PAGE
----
Uncertainty crept into Max Strus’ mind three years ago. He did not know if this was the end of the road for his basketball career. He just came into the league as an undrafted rookie out of DePaul University, looking for a chance to make a name for himself in the NBA. But not even two months into his professional career, the path to staying in the league became even harder.
It all happened pretty quickly.
In late December of 2019, the Chicago Bulls announced that Strus tore his ACL and would be out for 8-12 months. The injury occurred while he was playing a G League game for the Windy City Bulls.
As an undrafted rookie who was on a two-way contract, there was doubt that Strus would get another chance to play in the league. In his rookie season, he only appeared in two NBA games and spent most of his time with the Windy City Bulls.
“When I tore my ACL, I didn’t really know what was going to happen,” Strus said in an interview with The DePaulia. “At that time, I really hadn’t made a name for myself at the professional level and didn’t know if I was going to get another chance.”
As someone who didn’t have a chance yet to prove himself in the big leagues, Strus was concerned about the future of his professional basketball career. It’s one thing for a proven, veteran NBA player to come off a torn ACL and still expect a spot in the NBA, but it’s a whole other dimension for someone who just turned professional and did not have many expectations.
In the following months of his recovery, one thing kept him from giving up: his belief that he can make it in the NBA.
“I wouldn’t be here if I didn’t [believe],” he said. “It takes a different mindset to be here and stay here.”
He put in hours upon hours rehabbing his left knee to get it healthy enough so he can train again, then he spent months getting himself back in shape for the next opportunity to arrive and then the Miami Heat came calling.
In the fall of 2020, the Heat signed Strus to a training camp contract, and the Hickory Hills native popped right away. He scored 22 points, including hitting six 3-pointers, in a preseason game against the Toronto Raptors and the Heat immediately converted him to a two-way contract for the 2020-21 season.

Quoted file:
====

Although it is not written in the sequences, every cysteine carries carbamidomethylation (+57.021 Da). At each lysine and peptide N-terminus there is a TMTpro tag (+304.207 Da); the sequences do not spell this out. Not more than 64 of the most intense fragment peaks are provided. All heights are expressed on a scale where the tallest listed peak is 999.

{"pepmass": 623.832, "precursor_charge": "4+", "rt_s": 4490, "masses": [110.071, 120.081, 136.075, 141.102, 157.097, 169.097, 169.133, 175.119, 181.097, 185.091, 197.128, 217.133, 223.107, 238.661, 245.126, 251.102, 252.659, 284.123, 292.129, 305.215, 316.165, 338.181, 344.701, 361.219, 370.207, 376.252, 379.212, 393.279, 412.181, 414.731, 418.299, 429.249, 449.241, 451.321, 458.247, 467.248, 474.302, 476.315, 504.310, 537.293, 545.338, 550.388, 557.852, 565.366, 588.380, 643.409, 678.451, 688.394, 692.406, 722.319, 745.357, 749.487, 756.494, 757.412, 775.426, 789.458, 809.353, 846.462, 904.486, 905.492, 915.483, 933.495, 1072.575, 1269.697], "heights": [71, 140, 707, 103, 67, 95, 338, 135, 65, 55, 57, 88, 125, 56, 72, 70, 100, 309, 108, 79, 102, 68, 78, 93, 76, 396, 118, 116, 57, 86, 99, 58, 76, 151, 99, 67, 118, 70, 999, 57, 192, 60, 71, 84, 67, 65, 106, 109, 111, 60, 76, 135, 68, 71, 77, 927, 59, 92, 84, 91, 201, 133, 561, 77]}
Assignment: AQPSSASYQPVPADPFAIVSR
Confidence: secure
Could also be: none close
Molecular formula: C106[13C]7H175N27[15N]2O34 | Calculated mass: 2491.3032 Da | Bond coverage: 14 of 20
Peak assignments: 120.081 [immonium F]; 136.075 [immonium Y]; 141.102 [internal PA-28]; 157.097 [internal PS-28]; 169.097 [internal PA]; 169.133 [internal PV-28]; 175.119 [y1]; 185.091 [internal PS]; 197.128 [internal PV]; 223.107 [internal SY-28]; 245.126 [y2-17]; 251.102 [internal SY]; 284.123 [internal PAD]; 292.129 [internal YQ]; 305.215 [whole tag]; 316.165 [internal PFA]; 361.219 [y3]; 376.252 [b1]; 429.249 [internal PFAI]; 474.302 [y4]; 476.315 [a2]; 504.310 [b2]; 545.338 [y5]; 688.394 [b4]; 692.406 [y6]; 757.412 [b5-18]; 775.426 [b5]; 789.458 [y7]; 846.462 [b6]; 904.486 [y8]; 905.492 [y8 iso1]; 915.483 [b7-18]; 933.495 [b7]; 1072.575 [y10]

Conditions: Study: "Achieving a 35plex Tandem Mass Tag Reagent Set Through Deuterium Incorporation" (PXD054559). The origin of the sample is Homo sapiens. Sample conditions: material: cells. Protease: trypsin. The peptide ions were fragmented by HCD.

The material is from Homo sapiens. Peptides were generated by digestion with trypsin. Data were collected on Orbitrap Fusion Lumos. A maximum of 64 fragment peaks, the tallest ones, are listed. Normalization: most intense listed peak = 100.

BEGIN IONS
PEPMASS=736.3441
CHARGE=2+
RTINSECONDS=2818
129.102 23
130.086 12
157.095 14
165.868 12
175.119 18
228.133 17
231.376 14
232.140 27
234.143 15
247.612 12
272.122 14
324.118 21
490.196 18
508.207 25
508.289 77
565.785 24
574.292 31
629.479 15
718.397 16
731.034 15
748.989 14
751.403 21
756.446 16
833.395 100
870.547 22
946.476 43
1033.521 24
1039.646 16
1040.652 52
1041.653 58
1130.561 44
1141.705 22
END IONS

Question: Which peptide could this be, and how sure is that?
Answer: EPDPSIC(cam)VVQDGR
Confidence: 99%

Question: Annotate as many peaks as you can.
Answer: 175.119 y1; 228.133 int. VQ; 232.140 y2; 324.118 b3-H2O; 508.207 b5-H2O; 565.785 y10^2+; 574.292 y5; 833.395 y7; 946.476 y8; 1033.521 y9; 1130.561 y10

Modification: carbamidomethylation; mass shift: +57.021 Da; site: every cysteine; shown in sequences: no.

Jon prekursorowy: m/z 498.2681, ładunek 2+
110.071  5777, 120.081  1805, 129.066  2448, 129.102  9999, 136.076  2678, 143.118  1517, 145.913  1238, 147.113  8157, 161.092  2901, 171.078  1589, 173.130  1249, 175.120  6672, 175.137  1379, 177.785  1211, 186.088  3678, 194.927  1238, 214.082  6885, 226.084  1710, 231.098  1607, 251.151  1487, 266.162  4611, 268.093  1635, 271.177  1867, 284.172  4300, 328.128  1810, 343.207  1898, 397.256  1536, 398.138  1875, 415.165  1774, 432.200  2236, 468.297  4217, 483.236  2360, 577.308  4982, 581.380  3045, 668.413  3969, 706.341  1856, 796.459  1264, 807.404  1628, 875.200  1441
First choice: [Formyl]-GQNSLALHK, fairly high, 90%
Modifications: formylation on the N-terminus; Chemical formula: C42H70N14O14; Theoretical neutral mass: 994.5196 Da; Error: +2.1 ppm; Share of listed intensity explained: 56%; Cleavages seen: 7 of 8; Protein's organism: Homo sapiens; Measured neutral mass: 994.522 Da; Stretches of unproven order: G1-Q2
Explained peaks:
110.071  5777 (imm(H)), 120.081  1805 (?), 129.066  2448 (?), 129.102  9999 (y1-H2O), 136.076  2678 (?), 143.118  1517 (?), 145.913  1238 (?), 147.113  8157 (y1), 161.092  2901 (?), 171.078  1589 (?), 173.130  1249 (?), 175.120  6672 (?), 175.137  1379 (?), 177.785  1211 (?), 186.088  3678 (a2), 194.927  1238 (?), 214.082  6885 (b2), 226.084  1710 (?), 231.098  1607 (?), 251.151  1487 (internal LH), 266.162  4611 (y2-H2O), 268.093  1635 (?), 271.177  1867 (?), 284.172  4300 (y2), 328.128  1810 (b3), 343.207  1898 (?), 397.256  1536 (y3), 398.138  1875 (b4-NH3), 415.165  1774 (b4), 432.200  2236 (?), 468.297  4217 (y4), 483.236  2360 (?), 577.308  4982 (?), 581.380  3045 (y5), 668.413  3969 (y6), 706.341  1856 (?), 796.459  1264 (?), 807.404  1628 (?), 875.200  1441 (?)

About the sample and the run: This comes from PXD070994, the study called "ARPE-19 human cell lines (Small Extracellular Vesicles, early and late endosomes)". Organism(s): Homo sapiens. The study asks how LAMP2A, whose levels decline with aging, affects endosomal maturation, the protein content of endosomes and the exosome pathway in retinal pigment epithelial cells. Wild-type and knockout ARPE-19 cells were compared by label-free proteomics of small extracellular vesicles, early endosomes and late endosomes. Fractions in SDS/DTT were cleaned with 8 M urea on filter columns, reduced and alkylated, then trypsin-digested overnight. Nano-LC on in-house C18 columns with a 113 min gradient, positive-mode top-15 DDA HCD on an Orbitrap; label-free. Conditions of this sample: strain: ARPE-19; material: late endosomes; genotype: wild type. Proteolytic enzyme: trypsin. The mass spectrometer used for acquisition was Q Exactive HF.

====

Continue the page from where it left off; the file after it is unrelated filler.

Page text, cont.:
“I’ve had the dark days, I’ve had the long days of rehab, not knowing if my basketball career is over, so it just makes me see everything in a bigger picture,” he said. “It makes me enjoy it more.”
‘I don’t need no m—-rf—-n’ help’
Strus has always been confident that he can compete at the highest level. Every player has to believe in themselves first before another organization decides to select them, but it’s different for Strus.
He was not highly recruited out of high school; in fact, he first went to Lewis University — a Division II school in Romeoville, Illinois — before transferring to DePaul for his final two years of college. But he always knew that if he just worked hard enough, something good would come to him.
Even when 60 names were called in the 2019 NBA Draft and not one team selected the former DePaul guard, he still had that inner belief that his work ethic will have those teams second guessing themselves.
“The confidence and the belief in my game of what I can do at this level,” Strus said.
Recently, that confidence was put to the test. In a road game a couple of weeks ago, Strus told the coaching staff that he did not want any help guarding a specific player from the opposing team.
With the time spent in the summer and during the regular season honing in on different defensive techniques with the help of Miami Heat assistant coach Anthony Carter, Strus was confident he could come up with big defensive stops.
“That morning, I went to Max and said ‘do you need help,’ and he said ‘I don’t need no m—-rf—-n’ help, I’m going to show you,’” Carter said. “And [in] that game, he did not need no help and he got key stops down the stretch.”
Afterwards, Strus made sure to let the coaching staff know that he is that dude, and that he can be a versatile player. He proved he is not just a 3-point shooter, but he can also play some defense.
“He got those stops and came to the bench and let all of us know,” Carter said.
Last summer, the Heat and Strus agreed to a two-year contract after he stood out in the Summer League, averaging 20.8 points, 6.2 rebounds and 2.5 assists per game.
Throughout that summer, Strus worked closely with Carter every day to help him improve his scoring and playmaking abilities. Carter and the rest of the coaching staff would devise a game plan for Strus specifically on that given day — and he would come to the gym and do it and then do it again the following day and so on.
“It all start with [head coach Erik] Spoelstra and some of the other assistant coaches, because when we had [Strus] here in the summer this is what you need to work on and then [Spoelstra] gave me a game plan and said this is what Max needs to work on to get minutes during the regular season,” Carter said.